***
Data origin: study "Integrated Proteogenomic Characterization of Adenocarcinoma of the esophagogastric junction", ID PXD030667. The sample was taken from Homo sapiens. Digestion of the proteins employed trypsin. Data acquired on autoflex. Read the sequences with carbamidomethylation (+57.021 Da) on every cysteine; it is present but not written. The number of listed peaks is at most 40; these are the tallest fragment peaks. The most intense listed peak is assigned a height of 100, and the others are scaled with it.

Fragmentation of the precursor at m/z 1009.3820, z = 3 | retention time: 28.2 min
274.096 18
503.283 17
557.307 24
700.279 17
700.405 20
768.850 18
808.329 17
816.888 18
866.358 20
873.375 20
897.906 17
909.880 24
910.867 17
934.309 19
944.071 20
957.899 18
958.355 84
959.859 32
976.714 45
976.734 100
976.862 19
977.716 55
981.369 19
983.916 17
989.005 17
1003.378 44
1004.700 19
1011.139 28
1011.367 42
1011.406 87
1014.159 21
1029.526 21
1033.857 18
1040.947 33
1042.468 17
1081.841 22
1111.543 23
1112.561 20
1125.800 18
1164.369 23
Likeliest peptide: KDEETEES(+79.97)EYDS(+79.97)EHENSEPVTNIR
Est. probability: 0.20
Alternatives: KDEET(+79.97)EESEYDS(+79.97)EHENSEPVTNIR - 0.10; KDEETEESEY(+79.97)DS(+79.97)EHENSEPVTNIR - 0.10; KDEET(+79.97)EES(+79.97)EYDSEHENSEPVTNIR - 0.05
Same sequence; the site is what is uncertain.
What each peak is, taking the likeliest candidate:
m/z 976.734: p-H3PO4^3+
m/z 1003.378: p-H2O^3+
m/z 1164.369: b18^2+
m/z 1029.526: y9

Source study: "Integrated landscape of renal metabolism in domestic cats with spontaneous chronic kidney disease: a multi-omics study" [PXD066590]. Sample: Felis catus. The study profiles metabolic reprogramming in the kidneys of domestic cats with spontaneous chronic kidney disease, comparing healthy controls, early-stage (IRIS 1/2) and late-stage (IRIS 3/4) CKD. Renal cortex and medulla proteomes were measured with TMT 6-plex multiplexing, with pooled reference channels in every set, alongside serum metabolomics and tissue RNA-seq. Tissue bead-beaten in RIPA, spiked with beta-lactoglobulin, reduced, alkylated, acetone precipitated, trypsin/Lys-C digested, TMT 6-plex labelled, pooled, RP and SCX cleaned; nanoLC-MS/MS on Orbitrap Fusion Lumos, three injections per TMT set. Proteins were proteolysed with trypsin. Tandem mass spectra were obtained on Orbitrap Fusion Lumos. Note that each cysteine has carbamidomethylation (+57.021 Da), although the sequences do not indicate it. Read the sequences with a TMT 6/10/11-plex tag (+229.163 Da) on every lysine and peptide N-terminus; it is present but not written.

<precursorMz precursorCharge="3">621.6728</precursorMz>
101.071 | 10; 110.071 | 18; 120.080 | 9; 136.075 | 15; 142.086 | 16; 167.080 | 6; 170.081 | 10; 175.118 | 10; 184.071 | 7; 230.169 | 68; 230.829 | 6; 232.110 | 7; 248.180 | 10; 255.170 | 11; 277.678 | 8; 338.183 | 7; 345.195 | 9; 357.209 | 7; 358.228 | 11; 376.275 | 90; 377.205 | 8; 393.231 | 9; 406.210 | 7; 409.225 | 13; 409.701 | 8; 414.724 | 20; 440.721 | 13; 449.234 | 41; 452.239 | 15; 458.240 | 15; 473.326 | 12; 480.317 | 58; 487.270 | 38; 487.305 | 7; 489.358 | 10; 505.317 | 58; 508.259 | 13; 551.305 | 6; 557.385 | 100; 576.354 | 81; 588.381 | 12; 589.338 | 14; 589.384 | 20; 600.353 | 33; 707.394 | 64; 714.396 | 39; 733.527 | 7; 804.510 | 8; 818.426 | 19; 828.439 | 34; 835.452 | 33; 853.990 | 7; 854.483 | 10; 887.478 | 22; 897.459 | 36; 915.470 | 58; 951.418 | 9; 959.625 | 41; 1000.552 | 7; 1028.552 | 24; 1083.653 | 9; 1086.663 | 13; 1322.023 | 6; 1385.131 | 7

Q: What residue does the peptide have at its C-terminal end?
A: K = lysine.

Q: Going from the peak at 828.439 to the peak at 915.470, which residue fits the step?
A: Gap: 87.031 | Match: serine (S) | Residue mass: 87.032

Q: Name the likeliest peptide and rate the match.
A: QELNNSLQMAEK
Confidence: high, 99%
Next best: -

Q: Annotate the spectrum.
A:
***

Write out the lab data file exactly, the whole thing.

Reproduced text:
Data origin: study "Integrated Proteogenomic Characterization of Adenocarcinoma of the esophagogastric junction", ID PXD030667. The sample was taken from Homo sapiens. Digestion of the proteins employed trypsin. Data acquired on autoflex. Read the sequences with carbamidomethylation (+57.021 Da) on every cysteine; it is present but not written. The number of listed peaks is at most 40; these are the tallest fragment peaks. The most intense listed peak is assigned a height of 100, and the others are scaled with it.

Fragmentation of the precursor at m/z 1009.3820, z = 3 | retention time: 28.2 min
274.096 18
503.283 17
557.307 24
700.279 17
700.405 20
768.850 18
808.329 17
816.888 18
866.358 20
873.375 20
897.906 17
909.880 24
910.867 17
934.309 19
944.071 20
957.899 18
958.355 84
959.859 32
976.714 45
976.734 100
976.862 19
977.716 55
981.369 19
983.916 17
989.005 17
1003.378 44
1004.700 19
1011.139 28
1011.367 42
1011.406 87
1014.159 21
1029.526 21
1033.857 18
1040.947 33
1042.468 17
1081.841 22
1111.543 23
1112.561 20
1125.800 18
1164.369 23
Likeliest peptide: KDEETEES(+79.97)EYDS(+79.97)EHENSEPVTNIR
Est. probability: 0.20
Alternatives: KDEET(+79.97)EESEYDS(+79.97)EHENSEPVTNIR - 0.10; KDEETEESEY(+79.97)DS(+79.97)EHENSEPVTNIR - 0.10; KDEET(+79.97)EES(+79.97)EYDSEHENSEPVTNIR - 0.05
Same sequence; the site is what is uncertain.
What each peak is, taking the likeliest candidate:
m/z 976.734: p-H3PO4^3+
m/z 1003.378: p-H2O^3+
m/z 1164.369: b18^2+
m/z 1029.526: y9

Source study: "Integrated landscape of renal metabolism in domestic cats with spontaneous chronic kidney disease: a multi-omics study" [PXD066590]. Sample: Felis catus. The study profiles metabolic reprogramming in the kidneys of domestic cats with spontaneous chronic kidney disease, comparing healthy controls, early-stage (IRIS 1/2) and late-stage (IRIS 3/4) CKD. Renal cortex and medulla proteomes were measured with TMT 6-plex multiplexing, with pooled reference channels in every set, alongside serum metabolomics and tissue RNA-seq. Tissue bead-beaten in RIPA, spiked with beta-lactoglobulin, reduced, alkylated, acetone precipitated, trypsin/Lys-C digested, TMT 6-plex labelled, pooled, RP and SCX cleaned; nanoLC-MS/MS on Orbitrap Fusion Lumos, three injections per TMT set. Proteins were proteolysed with trypsin. Tandem mass spectra were obtained on Orbitrap Fusion Lumos. Note that each cysteine has carbamidomethylation (+57.021 Da), although the sequences do not indicate it. Read the sequences with a TMT 6/10/11-plex tag (+229.163 Da) on every lysine and peptide N-terminus; it is present but not written.

<precursorMz precursorCharge="3">621.6728</precursorMz>
101.071 | 10; 110.071 | 18; 120.080 | 9; 136.075 | 15; 142.086 | 16; 167.080 | 6; 170.081 | 10; 175.118 | 10; 184.071 | 7; 230.169 | 68; 230.829 | 6; 232.110 | 7; 248.180 | 10; 255.170 | 11; 277.678 | 8; 338.183 | 7; 345.195 | 9; 357.209 | 7; 358.228 | 11; 376.275 | 90; 377.205 | 8; 393.231 | 9; 406.210 | 7; 409.225 | 13; 409.701 | 8; 414.724 | 20; 440.721 | 13; 449.234 | 41; 452.239 | 15; 458.240 | 15; 473.326 | 12; 480.317 | 58; 487.270 | 38; 487.305 | 7; 489.358 | 10; 505.317 | 58; 508.259 | 13; 551.305 | 6; 557.385 | 100; 576.354 | 81; 588.381 | 12; 589.338 | 14; 589.384 | 20; 600.353 | 33; 707.394 | 64; 714.396 | 39; 733.527 | 7; 804.510 | 8; 818.426 | 19; 828.439 | 34; 835.452 | 33; 853.990 | 7; 854.483 | 10; 887.478 | 22; 897.459 | 36; 915.470 | 58; 951.418 | 9; 959.625 | 41; 1000.552 | 7; 1028.552 | 24; 1083.653 | 9; 1086.663 | 13; 1322.023 | 6; 1385.131 | 7

Q: What residue does the peptide have at its C-terminal end?
A: K = lysine.

Q: Going from the peak at 828.439 to the peak at 915.470, which residue fits the step?
A: Gap: 87.031 | Match: serine (S) | Residue mass: 87.032

Q: Name the likeliest peptide and rate the match.
A: QELNNSLQMAEK
Confidence: high, 99%
Next best: -

Q: Annotate the spectrum.
A: